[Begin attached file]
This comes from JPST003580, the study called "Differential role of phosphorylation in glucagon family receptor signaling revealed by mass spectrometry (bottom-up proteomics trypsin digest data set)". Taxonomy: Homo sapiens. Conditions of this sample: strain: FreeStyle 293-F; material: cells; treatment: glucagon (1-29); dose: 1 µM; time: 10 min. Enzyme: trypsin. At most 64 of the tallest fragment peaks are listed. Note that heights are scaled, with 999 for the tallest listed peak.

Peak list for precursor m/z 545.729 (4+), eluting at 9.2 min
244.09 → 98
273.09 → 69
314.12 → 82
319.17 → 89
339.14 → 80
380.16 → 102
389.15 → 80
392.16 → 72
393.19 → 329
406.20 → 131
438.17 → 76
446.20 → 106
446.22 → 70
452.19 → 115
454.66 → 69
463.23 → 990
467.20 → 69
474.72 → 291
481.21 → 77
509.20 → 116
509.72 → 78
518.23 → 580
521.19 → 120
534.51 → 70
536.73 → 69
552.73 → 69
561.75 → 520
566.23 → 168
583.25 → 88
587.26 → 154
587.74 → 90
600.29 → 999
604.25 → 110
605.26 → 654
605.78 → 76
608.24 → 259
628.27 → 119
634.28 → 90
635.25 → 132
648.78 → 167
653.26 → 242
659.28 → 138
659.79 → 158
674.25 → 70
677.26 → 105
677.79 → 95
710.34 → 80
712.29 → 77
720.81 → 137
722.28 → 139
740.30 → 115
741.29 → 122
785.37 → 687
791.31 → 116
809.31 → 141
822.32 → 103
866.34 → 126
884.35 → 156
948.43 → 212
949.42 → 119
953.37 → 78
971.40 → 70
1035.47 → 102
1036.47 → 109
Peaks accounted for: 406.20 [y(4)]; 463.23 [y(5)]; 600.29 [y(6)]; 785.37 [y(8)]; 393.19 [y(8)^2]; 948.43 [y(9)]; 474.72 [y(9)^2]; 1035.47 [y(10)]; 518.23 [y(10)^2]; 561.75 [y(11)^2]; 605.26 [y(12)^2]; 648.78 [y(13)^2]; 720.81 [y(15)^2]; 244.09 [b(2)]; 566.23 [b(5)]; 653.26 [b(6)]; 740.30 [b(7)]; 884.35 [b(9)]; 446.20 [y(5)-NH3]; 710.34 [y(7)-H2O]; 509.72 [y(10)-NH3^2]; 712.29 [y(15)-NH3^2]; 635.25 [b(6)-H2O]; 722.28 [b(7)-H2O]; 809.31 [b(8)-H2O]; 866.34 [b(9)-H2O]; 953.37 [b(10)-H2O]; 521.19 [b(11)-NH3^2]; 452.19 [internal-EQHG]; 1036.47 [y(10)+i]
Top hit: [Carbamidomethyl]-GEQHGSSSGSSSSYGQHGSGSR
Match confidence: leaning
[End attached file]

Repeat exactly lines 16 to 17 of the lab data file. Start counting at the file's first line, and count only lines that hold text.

452.19 → 115
454.66 → 69